Some physicists have long suspected that the mysterious particles… “ghosts” in the world around us could be of great help in understanding the true nature of the Universe.

Now scientists believe they have found a way to prove their existence. Cern has approved an experiment designed to find evidence of them. The new tool scientists will have at their disposal will be able to detect these particles.

So what are these particles… “ghosts” and why was a new approach needed to detect them?

The current theory of particle physics is called the Standard Model. So, according to her, everything in the Universe is made up of a family of 17 particles—familiar particles like the electron and the Higgs boson—as well as the lesser-known but wonderfully named charm quark, tau neutrino, and gluon. Some of them are mixed in different combinations to form the larger ones.

But there’s a problem: astronomers have observed things in the heavens—the way galaxies move, for example—that strongly suggest that everything we can observe makes up just 5% of the Universe.

Some, or even all of the rest of the Universe, could be made up of “ghost” or “hidden” particles. Scientists believe they are “fantasy remnants” of the Standard Model’s 17 particles.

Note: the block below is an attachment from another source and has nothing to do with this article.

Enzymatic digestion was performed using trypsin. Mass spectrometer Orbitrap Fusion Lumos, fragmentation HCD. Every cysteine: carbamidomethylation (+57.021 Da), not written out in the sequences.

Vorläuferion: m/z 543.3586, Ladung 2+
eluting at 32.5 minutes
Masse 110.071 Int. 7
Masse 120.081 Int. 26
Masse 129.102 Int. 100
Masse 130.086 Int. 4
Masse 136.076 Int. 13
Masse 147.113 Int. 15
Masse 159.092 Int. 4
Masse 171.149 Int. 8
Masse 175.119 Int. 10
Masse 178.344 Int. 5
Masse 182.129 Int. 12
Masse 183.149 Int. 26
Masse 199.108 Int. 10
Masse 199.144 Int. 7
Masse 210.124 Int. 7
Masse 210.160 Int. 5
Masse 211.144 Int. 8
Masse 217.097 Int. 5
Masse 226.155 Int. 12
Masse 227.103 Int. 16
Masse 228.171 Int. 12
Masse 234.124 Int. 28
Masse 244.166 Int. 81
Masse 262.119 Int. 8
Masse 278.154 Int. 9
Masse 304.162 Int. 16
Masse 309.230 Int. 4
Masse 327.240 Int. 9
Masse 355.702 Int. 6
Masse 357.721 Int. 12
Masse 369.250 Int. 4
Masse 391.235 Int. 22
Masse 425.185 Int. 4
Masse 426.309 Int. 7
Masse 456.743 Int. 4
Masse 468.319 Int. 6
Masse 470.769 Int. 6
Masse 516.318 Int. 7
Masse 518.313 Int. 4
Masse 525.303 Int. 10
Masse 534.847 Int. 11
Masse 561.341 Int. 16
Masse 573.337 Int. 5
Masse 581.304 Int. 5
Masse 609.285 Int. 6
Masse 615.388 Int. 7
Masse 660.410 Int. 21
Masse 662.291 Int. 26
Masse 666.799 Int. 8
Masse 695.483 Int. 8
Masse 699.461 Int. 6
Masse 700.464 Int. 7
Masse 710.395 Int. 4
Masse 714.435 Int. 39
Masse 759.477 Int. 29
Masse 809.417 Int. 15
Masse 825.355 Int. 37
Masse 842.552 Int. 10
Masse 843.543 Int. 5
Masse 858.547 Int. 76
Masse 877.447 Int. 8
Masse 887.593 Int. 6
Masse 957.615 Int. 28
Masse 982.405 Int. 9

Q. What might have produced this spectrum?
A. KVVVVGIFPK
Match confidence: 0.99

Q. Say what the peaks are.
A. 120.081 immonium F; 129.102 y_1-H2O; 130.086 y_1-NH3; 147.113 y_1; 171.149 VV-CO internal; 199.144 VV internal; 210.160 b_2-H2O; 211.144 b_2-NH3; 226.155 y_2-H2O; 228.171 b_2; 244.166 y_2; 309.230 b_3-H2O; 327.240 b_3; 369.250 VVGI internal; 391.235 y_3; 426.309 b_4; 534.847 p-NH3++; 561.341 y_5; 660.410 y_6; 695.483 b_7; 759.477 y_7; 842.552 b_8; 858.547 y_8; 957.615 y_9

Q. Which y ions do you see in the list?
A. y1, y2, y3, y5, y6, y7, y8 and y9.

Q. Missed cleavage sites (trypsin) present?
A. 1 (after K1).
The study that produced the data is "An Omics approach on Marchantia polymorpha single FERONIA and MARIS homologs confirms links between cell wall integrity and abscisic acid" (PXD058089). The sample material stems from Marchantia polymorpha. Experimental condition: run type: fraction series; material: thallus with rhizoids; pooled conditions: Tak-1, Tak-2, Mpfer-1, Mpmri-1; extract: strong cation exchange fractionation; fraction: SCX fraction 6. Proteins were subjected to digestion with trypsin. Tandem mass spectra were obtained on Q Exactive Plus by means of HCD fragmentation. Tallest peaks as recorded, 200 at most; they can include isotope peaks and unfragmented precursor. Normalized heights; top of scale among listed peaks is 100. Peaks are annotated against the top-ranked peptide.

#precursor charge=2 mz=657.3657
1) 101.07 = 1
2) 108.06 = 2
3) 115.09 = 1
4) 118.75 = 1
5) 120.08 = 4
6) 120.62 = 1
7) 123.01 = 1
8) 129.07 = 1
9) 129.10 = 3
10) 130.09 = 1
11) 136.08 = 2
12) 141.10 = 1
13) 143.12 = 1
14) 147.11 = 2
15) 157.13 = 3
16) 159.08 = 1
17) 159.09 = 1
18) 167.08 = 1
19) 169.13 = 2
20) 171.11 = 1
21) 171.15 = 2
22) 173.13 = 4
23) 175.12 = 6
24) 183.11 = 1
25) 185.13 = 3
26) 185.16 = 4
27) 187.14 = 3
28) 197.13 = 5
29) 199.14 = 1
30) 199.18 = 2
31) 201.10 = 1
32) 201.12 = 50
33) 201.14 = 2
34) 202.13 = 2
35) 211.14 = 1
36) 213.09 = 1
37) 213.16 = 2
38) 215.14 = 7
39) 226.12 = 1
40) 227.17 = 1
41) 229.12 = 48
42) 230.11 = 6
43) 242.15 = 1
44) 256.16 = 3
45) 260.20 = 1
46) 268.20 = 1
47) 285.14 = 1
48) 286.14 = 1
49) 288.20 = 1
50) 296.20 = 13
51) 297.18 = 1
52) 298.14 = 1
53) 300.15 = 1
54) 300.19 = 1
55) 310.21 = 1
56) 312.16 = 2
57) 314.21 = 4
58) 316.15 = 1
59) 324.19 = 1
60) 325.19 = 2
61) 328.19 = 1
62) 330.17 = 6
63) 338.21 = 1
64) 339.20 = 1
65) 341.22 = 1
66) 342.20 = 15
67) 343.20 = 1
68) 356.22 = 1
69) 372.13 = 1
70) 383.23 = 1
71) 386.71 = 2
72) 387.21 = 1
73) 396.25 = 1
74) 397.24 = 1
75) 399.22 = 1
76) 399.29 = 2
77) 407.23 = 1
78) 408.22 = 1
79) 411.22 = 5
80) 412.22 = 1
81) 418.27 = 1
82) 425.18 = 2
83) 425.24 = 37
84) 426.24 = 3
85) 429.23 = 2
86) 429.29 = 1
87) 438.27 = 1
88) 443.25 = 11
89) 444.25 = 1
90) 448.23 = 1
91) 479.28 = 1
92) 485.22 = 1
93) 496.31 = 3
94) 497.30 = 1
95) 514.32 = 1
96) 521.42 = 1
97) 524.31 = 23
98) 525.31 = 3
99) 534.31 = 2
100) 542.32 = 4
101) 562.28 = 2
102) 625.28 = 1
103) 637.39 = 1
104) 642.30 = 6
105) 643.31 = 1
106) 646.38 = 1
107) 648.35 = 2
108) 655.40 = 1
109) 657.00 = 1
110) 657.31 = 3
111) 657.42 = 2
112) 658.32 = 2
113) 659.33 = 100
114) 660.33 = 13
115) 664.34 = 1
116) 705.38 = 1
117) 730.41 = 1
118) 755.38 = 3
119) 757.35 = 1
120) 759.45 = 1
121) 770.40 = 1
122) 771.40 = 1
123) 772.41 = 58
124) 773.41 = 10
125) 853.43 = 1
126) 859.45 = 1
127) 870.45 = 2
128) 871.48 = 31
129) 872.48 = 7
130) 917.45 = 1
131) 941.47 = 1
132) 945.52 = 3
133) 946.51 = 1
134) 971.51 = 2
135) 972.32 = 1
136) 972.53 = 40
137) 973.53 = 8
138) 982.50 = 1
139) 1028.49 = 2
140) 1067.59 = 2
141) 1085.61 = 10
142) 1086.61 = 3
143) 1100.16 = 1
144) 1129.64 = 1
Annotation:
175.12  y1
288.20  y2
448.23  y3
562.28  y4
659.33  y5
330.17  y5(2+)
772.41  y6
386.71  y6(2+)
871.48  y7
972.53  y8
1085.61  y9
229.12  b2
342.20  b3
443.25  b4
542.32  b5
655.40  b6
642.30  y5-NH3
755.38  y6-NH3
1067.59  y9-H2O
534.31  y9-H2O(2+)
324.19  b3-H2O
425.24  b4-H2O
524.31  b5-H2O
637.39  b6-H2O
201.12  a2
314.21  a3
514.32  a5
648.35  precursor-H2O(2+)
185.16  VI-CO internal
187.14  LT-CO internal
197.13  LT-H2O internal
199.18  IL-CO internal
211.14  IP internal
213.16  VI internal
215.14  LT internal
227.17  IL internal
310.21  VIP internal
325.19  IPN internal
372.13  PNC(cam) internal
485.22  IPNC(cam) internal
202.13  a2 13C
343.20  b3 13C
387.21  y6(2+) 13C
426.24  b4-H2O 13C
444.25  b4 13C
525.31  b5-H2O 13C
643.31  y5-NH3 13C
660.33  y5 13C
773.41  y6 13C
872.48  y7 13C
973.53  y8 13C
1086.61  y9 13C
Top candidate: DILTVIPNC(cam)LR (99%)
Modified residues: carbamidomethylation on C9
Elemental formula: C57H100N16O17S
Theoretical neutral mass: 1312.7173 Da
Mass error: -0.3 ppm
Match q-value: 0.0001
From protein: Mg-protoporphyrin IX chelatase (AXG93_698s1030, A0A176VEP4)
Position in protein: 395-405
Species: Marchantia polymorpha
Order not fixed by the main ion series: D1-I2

If they exist, they are really hard to detect because they very rarely interact with the world we know. However, the theory is that ghost particles can, very rarely, decay into Standard Standard particles, and these can be picked up by detectors.

Professor Mitesh Patel of Imperial College described the new approach as “brilliant”. “What I really like about the experiment is that these particles are right under our noses, but we’ve never been able to see them because of the way they interact, or rather the way they don’t interact.”

SHiP will be built within Cern’s existing facilities, according to Cern physicist Dr. Claudia Ahdida.

The Standard Model of particle physics is a theory that describes the strong, weak, and electromagnetic interactions, as well as the elementary particles that make up matter.

Developed mainly in the 1970s, it is essentially a quantum field theory, based on quantum mechanics and special relativity. To date, almost all experimental tests on the three interactions as described by the Standard Model agree with theoretical predictions. But it is not a complete theory of elementary interactions, mainly because it does not also describe the gravitational interaction.